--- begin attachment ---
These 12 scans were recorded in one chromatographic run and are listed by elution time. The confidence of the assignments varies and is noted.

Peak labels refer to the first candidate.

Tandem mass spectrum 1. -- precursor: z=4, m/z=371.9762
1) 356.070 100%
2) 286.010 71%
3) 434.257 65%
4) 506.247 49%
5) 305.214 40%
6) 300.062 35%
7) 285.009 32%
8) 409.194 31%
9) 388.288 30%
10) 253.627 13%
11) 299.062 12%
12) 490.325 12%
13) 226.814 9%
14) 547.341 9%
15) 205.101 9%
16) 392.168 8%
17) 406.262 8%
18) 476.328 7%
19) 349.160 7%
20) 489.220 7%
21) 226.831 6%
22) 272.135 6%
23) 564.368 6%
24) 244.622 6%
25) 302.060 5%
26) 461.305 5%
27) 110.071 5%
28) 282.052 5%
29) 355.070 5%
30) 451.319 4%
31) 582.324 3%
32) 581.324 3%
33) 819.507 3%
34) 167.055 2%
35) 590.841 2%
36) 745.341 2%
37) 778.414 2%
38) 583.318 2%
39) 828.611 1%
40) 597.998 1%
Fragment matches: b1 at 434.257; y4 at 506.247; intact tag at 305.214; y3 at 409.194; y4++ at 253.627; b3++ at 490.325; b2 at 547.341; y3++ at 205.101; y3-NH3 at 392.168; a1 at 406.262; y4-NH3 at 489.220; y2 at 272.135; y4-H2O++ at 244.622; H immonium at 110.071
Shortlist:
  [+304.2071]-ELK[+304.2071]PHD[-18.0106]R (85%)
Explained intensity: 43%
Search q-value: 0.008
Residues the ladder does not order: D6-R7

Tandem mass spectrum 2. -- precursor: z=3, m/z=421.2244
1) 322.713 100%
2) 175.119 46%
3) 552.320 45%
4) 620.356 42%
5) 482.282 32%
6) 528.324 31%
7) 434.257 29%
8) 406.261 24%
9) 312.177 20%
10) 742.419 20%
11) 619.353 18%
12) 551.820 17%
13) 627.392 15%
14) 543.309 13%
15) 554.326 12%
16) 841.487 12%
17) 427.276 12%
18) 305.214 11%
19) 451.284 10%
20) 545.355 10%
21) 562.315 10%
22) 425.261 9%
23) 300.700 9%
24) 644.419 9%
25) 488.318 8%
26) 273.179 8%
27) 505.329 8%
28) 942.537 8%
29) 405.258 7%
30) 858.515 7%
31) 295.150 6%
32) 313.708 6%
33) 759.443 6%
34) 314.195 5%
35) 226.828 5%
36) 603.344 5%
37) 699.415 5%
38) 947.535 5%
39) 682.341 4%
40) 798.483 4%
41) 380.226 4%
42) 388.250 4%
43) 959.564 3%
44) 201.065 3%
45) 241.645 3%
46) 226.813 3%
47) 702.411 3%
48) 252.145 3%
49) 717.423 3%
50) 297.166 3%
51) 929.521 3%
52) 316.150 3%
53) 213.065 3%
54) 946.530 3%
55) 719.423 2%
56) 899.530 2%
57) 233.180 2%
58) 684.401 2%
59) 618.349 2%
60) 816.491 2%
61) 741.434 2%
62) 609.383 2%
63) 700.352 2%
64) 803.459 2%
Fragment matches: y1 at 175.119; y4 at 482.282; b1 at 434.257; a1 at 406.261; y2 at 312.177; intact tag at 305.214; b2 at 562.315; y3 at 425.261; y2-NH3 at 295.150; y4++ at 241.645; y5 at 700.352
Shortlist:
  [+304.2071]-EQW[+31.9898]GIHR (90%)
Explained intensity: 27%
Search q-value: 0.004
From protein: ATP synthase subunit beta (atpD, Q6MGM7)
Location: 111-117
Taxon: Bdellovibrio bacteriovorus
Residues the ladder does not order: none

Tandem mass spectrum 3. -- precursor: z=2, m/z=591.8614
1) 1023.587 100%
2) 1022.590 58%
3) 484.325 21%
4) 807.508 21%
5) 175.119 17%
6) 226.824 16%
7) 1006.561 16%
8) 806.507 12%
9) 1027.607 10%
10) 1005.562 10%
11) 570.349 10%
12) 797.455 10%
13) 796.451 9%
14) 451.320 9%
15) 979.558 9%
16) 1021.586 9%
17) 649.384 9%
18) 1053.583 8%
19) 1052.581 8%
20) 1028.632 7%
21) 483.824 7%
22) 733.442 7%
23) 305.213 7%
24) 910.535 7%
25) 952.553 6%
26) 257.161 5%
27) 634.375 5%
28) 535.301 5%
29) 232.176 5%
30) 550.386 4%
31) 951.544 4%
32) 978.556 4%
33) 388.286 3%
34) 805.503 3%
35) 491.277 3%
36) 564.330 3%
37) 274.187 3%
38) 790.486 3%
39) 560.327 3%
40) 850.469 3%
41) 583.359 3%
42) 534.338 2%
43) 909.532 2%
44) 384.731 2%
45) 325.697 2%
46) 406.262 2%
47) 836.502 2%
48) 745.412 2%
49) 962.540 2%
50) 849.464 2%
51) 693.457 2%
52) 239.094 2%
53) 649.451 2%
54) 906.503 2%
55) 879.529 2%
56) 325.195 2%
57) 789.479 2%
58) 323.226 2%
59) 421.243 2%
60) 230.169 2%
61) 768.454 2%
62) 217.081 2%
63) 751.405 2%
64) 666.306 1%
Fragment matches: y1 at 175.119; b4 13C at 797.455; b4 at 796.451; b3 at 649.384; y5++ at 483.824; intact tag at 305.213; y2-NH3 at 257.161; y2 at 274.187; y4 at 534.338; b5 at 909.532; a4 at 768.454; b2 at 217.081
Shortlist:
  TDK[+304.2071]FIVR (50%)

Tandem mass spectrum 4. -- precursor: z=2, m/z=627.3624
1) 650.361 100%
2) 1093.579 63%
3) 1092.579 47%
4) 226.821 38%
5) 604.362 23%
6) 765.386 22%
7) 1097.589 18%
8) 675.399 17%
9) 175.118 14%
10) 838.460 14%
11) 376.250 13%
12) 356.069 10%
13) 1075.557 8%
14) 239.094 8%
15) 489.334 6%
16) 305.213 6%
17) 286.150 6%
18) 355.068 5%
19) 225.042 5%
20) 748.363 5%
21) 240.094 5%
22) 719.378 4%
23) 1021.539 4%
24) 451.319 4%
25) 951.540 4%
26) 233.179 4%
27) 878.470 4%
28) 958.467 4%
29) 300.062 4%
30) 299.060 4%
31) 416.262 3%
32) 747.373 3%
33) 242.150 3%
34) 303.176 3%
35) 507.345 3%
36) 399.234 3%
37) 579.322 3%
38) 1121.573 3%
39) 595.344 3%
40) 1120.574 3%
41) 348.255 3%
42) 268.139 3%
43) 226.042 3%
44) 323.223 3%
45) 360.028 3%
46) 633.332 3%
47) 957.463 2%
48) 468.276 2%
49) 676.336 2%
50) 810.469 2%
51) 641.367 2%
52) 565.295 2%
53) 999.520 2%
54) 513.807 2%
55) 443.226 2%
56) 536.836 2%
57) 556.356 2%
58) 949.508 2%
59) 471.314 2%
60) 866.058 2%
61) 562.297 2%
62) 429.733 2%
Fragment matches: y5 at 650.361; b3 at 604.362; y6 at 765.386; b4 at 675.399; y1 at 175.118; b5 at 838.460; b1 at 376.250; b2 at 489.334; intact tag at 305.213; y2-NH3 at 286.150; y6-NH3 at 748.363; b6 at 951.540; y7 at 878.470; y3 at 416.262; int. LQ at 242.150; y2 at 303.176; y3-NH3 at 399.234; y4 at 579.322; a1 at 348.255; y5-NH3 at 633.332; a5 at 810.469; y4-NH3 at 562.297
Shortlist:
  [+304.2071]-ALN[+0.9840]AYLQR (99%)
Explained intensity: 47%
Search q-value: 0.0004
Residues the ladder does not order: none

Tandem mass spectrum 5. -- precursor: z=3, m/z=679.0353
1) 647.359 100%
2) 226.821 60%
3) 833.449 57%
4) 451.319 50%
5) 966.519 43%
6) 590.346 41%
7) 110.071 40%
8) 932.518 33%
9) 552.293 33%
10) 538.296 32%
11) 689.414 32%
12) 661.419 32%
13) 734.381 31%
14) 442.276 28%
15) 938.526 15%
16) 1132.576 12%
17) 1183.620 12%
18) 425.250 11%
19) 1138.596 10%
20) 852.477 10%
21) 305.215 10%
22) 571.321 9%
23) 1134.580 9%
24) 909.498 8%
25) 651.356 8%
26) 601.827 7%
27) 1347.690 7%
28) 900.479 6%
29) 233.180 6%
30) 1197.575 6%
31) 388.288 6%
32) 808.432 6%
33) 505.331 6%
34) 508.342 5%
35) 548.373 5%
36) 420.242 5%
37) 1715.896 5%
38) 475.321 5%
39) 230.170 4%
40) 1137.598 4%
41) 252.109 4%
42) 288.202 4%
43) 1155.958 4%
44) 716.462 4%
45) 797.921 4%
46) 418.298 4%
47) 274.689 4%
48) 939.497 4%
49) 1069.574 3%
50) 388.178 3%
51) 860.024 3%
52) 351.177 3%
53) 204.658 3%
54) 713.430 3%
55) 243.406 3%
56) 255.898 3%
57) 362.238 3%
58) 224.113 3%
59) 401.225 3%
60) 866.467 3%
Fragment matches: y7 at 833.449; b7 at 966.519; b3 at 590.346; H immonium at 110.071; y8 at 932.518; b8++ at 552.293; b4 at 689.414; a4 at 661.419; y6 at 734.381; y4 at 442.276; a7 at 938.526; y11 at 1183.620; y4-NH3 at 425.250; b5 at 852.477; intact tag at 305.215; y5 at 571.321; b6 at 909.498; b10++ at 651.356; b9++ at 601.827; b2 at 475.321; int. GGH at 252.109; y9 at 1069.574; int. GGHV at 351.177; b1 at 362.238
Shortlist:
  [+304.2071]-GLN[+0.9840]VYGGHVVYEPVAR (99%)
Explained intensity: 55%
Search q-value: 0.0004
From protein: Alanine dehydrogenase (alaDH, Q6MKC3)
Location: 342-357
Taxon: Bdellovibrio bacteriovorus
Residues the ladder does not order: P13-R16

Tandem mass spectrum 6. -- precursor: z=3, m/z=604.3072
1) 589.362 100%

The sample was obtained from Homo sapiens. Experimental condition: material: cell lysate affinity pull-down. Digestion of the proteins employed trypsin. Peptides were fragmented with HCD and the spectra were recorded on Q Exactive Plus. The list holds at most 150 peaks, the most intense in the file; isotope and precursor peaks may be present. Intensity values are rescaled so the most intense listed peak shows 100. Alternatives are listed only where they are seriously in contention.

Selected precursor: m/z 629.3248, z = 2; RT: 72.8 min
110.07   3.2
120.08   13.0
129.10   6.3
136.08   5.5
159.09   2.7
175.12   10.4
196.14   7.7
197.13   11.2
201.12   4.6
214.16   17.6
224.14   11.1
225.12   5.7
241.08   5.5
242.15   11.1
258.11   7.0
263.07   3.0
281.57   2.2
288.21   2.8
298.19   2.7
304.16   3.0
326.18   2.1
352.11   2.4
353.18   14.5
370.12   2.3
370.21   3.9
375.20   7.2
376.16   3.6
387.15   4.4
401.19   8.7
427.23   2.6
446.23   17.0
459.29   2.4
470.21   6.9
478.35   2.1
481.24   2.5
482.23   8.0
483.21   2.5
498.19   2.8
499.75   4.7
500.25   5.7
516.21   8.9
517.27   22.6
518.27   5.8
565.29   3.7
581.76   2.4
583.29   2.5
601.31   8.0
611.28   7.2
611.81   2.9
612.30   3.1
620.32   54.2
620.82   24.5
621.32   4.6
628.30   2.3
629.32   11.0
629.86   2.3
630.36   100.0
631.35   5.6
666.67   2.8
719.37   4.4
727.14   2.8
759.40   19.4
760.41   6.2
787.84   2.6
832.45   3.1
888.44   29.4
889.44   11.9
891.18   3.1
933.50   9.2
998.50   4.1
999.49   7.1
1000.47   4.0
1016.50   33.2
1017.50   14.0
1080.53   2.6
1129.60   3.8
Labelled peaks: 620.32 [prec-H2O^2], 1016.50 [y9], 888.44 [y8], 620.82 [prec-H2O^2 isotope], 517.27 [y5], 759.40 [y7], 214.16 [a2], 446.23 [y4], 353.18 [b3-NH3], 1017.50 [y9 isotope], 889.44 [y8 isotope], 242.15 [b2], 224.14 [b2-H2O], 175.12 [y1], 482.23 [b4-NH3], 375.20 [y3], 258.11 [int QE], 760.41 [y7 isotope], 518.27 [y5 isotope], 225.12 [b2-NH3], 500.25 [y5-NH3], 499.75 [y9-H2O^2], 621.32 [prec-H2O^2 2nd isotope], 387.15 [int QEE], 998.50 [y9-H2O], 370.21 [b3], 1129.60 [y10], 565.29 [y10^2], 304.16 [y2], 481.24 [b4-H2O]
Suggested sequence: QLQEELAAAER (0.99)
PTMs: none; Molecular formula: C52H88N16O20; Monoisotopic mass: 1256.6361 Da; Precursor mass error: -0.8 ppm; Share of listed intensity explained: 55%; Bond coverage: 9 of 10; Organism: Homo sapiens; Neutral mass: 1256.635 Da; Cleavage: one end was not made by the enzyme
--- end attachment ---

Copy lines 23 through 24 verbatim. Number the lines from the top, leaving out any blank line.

20) 489.220 7%
21) 226.831 6%